An iPhone gets Zipcar drivers on their way

The iPhone can do many things. Now it can even lock and unlock a car and start the engine.

Cambridge, Mass.-based car-sharing service Zipcar this week launched an app that lets you locate and reserve one of its vehicles, unlock it using the iPhone's touch-screen and drive it off the lot.

"The iPhone is a pipeline for almost one-third of our members," says Luke Schneider, Zipcar's chief technology officer. "This is something they have been asking for."

While there are many iPhone apps for autos, most are focused on directions, traffic, roadside assistance and games. Zipcar's app is the first to control the operation of a car, which is why David Cole, chairman of the Ann Arbor, Mich.- based Center for Auto Research, calls it a "breakthrough."

"Once you have this kind of electronic ability in a cellphone, there's no end to the type of technology you could bring to cars," he says.

Zipcar operates mostly in big urban areas, in 13 major cities and 120 university campuses. Members pay a $50 annual fee plus around $7 an hour to rent a car for a few hours, including gas and insurance.

To reserve a car, Zipcar offers telephone or Web-based tools. Now, a reservation can also begin from the iPhone. The transaction is completed with a map and directions to the nearest Zipcar parking lot.

Once there, Zipcar members find their car by using the iPhone to honk a virtual horn, which in turns triggers the real horn on the reserved Zipcar.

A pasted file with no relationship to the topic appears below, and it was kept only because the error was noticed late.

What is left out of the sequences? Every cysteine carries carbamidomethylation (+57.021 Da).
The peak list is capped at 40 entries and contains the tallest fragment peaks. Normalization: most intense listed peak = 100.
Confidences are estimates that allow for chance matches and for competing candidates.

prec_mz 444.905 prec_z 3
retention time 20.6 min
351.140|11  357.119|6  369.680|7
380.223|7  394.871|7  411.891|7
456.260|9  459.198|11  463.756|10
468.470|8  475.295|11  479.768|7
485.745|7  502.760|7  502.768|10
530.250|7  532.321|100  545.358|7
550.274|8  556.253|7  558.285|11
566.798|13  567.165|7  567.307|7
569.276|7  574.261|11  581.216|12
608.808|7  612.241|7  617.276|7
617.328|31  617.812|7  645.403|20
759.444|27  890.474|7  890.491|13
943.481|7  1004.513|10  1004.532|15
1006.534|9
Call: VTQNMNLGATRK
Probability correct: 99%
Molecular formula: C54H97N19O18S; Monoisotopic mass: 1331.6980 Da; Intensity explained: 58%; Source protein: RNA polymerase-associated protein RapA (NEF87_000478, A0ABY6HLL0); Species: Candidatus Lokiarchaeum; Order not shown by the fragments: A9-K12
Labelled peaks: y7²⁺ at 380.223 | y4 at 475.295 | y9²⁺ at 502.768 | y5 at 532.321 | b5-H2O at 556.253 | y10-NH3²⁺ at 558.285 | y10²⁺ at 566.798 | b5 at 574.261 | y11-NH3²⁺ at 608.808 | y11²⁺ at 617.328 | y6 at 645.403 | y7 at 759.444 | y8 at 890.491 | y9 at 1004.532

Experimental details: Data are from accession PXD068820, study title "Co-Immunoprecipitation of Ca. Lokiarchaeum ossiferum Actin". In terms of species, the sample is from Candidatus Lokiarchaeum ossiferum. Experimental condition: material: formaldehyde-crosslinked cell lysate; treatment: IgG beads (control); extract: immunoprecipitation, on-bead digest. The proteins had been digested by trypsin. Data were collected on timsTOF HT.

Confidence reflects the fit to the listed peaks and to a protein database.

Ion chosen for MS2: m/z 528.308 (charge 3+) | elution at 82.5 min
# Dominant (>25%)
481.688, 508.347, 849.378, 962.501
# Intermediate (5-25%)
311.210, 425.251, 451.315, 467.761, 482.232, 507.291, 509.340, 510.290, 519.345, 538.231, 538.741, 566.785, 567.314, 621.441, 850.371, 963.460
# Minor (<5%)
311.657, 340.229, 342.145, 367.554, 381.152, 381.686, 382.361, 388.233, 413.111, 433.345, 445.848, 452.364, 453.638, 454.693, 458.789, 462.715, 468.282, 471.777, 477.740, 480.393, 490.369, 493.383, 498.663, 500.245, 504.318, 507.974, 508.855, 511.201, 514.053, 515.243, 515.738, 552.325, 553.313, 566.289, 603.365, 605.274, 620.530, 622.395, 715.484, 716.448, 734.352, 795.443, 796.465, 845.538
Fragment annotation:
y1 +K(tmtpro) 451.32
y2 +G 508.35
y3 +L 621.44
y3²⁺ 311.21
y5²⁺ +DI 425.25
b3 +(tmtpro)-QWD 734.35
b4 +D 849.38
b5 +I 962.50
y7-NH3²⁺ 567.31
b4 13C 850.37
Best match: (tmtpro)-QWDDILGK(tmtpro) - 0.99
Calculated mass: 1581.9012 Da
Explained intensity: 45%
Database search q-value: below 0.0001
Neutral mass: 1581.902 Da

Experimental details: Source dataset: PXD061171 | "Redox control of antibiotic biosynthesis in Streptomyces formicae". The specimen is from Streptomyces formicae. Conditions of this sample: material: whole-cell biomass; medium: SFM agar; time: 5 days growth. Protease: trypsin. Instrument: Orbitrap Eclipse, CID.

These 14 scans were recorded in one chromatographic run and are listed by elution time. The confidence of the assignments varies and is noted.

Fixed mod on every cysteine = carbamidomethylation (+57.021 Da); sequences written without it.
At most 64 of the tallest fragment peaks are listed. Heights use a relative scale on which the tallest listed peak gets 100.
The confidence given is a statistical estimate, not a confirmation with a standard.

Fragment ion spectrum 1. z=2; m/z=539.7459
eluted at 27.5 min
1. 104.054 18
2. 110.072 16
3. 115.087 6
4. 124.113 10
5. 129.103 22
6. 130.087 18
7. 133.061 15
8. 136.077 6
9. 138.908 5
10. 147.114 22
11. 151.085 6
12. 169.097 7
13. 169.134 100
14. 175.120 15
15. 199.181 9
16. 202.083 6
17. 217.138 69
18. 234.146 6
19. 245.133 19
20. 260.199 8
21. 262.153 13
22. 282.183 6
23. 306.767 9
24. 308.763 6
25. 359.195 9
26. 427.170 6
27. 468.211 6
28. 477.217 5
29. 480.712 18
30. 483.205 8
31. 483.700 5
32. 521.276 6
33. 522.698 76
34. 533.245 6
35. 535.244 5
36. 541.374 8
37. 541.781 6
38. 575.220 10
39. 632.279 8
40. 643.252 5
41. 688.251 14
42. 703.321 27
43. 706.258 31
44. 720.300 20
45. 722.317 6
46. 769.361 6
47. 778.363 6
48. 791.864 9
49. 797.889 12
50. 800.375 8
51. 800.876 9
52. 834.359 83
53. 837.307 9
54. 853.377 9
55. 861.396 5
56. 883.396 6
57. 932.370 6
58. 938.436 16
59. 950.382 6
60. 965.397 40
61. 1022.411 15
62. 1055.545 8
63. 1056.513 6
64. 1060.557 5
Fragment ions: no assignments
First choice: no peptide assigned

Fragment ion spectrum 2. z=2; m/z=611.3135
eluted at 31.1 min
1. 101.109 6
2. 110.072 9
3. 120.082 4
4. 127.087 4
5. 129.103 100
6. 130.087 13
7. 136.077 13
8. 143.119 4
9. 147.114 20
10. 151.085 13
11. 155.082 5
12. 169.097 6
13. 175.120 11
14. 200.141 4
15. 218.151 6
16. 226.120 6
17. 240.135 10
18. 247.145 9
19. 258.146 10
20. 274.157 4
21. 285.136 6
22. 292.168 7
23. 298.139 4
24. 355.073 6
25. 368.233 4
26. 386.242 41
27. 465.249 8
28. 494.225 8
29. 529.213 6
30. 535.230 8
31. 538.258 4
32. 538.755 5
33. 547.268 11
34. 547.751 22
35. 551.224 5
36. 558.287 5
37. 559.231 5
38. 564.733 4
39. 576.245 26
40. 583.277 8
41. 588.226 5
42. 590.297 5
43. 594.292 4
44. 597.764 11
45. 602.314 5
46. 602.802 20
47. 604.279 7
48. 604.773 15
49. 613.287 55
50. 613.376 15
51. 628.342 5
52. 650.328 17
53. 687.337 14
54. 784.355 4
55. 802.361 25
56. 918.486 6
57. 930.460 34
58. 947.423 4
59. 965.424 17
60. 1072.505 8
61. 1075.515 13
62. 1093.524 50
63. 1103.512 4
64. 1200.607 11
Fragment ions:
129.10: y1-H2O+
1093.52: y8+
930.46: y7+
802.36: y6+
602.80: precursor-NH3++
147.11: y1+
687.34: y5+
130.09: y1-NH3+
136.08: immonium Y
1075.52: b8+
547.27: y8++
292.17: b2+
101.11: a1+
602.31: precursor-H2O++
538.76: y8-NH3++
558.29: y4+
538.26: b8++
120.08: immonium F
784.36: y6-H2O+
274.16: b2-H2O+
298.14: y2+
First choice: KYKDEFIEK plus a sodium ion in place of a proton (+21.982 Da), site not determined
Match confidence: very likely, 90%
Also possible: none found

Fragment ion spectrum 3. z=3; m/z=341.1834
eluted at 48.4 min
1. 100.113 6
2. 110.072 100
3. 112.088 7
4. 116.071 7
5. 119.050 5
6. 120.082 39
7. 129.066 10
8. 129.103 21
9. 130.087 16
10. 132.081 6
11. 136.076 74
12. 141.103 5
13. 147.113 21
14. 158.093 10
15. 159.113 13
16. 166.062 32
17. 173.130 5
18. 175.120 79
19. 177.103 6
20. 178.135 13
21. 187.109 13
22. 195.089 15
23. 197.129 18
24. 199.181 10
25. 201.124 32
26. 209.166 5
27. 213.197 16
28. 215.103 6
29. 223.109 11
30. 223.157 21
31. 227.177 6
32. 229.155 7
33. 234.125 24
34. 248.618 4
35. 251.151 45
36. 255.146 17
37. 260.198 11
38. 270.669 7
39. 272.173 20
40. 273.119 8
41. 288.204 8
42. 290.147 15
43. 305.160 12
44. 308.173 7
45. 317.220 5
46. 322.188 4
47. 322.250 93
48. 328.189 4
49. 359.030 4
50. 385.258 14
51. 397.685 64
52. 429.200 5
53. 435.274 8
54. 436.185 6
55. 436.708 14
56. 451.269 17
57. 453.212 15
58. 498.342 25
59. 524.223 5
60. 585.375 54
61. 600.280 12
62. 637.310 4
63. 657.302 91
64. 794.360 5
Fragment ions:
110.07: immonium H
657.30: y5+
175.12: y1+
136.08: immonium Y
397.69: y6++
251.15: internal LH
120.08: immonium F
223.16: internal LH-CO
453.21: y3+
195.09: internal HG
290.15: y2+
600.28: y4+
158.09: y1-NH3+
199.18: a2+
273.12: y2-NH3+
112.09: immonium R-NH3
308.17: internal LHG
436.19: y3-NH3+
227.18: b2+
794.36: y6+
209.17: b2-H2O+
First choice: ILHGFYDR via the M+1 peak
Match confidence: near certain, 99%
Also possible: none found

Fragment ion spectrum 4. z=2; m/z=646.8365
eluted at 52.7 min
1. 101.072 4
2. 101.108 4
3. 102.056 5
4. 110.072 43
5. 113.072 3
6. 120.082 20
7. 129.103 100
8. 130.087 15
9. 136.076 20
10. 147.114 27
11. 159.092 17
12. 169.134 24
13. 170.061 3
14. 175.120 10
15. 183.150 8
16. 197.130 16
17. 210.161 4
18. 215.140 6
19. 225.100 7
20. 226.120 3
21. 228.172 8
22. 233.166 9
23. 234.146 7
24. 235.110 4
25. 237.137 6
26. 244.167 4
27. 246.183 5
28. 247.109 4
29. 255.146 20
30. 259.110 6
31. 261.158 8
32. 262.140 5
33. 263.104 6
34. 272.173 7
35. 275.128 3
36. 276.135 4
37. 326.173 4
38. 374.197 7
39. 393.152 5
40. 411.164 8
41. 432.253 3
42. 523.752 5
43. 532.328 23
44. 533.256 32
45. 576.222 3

Next: Swipe the membership card over the dash to get access to the car keys, which are left in the car but are powerless without the authorization.

Once the member card has been swiped, Zipcar members can use the virtual iPhone to unlock the car doors and drive away for the duration of their trip.

"When you look at the app, it looks just like a car key," says Jim McDowell, vice president of BMW's Mini division, whose vehicles are used by Zipcar. "To give you the ability to get into a car with one touch on an iPhone is really cool."

Schneider made this work with basic cellular technology.

"The app uses the same wireless network that keeps the Zipcar fleet connected," he says.

A little black box Schneider calls the Zipcar M200 — the "brains" of the car — sits in all vehicles in a hidden location, controlling the use of the car. It prevents, for instance, the driving of the car — even with the keys — if a windshield is smashed by thieves.

There are a lot of upper-end vehicles on the market that offer "keyless" ways to start an engine, using radio signals.

You get assigned a key and a fob for new models of the Mini, for instance. As long as it is in your pocket or purse, you can start the car by pressing the start button.

"If I'm going to the gym with a gym bag in one hand, and briefcase in the other, I really don't want to have to fumble for my keys," McDowell says.

Getting the average family to share a key is easy, he adds. "But in this case, it's thousands of people sharing a key, via the iPhone."

Now that Schneider has shown how to open and start a car with a cellphone, will manufacturers jump aboard?

It could happen in five to 10 years, says Tim Bajarin, an analyst at Creative Strategies. "I wouldn't be surprised if all the next-generation cars have electronic locks tied to smartphones."

Schneider first demonstrated the iPhone Zipcar app at a June gathering of Apple software developers, expecting it to be available over the summer.

It's taken longer than expected, mainly to test it on many vehicles.

Security was vital.

"We had to make sure the information was as secure as if we accessed it in the traditional way," Schneider says.

Meanwhile, while technology is great — it's not always foolproof.

What happens if your iPhone runs out of juice? (Better reach for your old-fashioned Zipcar membership card to start the car.)

Or worse: What if you lose the iPhone midway through the trip?

"Use a friend's cellphone and call us," Schneider says. "We'll take care of it."